Thursday, June 12, 2014

Ownership: Claiming The Gift of Greatness


Remember when Muhammad Ali, the self-proclaimed and arguably "greatest of all time" was banned from boxing during his prime only to come back and win the heavyweight title?

Do you recall when Michael Jordan, basketball's version of the "G.O.A.T.", retired after his Chicago Bulls completed a 3-peat, played minor league baseball, and returned to the NBA to win three more championships in a row?

Maybe you're not into sports or you're not familiar with those iconic figures because of your age or lack of exposure to their greatness. Whatever the reason, and there could be a myriad of them, I'm sure at some point in time you've heard the expression "still got it". For those not hip to the phrase, "still got it" means still possessing the quality, talent, or characteristic that makes something or someone unique. When Ali reclaimed the heavyweight crown after being banned from the sport for 3 1/2 years, his fans could be heard shouting, "He's still got it! The greatest of all time!" Michael Jordan switched back to number 23 from the number 45 (the number he wore during his minor league baseball stint with the Barons) during the 1995 Eastern Conference Playoffs against the Orlando Magic and those who quipped, "45 is not 23" had to enjoy a slice of humble pie and a tall glass of he's "still got it". Jordan and the Bulls lost that series but went on to complete a second 3-peat from 1996-98.


The point is, no one can take away your gift of greatness. It is a gift from God.  Your gift doesn't always reap instant rewards and praise. The was a Great Depression. You can be the greatest loser of all time or the greatest liar or the greatest thief. Some would call you a member of the 1976 Tampa Bay Buccaneers, a lawyer, or a politician but I'll do my best to refrain from being tangential.


In my last post I spoke of having the honor and privilege of playing Dr. Martin Luther King, Jr. One of the greatest human beings to walk this planet. A man who didn't necessarily want to be seen or known as the face of a movement but accepted his God given role as its leader, King just wanted to do God's will. He was assassinated for it. However, the bullet that took his life could not take his greatness for we now have a national holiday commemorating this man and in some homes you can see his face included in the Trinity of Jesus, JFK and MLK. One could argue that that was a time of great men.  Men were still gentlemen, wore suits and stood for a worthy cause. In history books we read about the "greatest generation" being those who withstood the hardships of the Great Depression and fought in World War II not because it was cool or going to earn them fame, but because as Tom Brokaw states in his book "The Greatest Generation", it was the right thing to do. Being great doesn't always make you popular. Some might dislike you or even kill you because of it. Just ask Jesus Christ.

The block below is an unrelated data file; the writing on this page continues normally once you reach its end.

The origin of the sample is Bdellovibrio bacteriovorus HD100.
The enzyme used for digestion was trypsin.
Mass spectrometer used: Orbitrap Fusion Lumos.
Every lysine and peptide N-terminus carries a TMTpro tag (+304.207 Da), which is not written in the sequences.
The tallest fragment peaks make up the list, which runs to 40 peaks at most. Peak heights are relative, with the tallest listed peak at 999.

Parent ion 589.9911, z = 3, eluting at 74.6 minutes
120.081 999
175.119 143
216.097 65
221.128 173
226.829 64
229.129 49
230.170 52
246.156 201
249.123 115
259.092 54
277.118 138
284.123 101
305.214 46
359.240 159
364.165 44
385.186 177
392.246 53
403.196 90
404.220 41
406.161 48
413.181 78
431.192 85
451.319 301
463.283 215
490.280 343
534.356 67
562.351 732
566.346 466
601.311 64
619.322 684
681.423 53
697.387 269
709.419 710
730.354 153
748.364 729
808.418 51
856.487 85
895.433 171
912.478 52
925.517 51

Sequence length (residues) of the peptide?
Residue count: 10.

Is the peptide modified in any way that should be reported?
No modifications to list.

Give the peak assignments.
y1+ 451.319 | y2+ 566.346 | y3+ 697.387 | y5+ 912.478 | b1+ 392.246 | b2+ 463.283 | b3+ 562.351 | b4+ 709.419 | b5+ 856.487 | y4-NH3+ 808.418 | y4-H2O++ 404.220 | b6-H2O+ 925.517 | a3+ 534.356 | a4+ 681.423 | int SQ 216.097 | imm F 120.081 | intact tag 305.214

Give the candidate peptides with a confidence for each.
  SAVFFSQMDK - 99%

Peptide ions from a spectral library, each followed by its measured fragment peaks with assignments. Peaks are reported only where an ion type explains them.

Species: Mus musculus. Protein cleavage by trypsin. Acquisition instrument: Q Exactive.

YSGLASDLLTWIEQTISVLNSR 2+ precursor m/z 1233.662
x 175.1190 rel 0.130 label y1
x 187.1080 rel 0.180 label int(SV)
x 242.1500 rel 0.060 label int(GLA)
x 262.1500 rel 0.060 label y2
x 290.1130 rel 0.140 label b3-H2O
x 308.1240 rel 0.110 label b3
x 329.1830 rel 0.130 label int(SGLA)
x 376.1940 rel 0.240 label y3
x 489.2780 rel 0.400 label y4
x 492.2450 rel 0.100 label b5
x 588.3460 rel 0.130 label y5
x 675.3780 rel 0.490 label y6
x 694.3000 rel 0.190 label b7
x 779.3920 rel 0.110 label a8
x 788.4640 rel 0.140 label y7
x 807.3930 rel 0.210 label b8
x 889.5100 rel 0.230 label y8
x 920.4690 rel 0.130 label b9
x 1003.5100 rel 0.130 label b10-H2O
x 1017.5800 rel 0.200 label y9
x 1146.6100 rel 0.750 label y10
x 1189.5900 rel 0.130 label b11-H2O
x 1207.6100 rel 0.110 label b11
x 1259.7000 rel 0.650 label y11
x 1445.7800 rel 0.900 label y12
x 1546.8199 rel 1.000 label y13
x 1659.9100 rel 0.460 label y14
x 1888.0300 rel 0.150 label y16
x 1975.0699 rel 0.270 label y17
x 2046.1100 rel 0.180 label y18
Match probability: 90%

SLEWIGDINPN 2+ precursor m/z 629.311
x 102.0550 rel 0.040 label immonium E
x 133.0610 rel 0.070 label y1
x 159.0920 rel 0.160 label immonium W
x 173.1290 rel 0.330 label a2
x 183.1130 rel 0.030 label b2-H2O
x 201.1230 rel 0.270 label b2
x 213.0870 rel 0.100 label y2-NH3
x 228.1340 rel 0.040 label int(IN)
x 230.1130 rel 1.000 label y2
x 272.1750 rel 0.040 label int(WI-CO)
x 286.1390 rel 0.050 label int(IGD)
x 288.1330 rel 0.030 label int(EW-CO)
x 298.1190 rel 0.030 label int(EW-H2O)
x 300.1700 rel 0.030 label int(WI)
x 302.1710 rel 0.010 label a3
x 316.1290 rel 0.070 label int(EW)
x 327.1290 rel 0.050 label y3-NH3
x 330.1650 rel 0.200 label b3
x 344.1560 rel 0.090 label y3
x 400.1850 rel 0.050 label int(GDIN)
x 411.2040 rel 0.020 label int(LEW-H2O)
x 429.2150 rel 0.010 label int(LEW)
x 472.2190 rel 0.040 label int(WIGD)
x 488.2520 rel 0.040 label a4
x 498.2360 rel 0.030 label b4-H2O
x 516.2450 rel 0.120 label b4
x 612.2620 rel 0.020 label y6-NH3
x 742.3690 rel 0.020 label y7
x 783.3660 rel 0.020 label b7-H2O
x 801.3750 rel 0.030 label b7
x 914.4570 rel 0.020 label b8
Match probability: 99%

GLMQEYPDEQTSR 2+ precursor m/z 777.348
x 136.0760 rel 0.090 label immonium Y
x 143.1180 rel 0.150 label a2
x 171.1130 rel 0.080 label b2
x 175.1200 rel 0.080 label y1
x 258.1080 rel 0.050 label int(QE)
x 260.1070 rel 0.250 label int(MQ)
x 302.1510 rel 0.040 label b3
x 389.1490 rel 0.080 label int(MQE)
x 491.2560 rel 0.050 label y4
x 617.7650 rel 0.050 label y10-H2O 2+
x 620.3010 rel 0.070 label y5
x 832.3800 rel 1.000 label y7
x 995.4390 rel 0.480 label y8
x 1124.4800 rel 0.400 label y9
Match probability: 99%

What makes you great? Are you a great singer? Do you possess great typing skills?  Are you a great athlete or great teacher? Maybe you're a great parent or great listener or great lover or great friend. Whatever it is, that makes you great, OWN IT! It's your gift.  Let NO ONE take it from you with their most valiant effort.  God gave it to YOU for a reason. Only YOU can use that gift in the way God intended it be used during your time on this earth.

I've been called many things in my life. I've only won a few awards and if you Google my name, many guys will appear on your screen before you find me.  I don't have tons of friends on Facebook, very many fans or followers on social media @boogiejones30 for the Twitter and Instagram folk. In fact, I don't know if there's anything about me that is "great". I make the best of what I've been given and if I love you, I do my best to show it and let you know. It has pushed some out of my life and brought many closer to me. That's the extent of my greatness.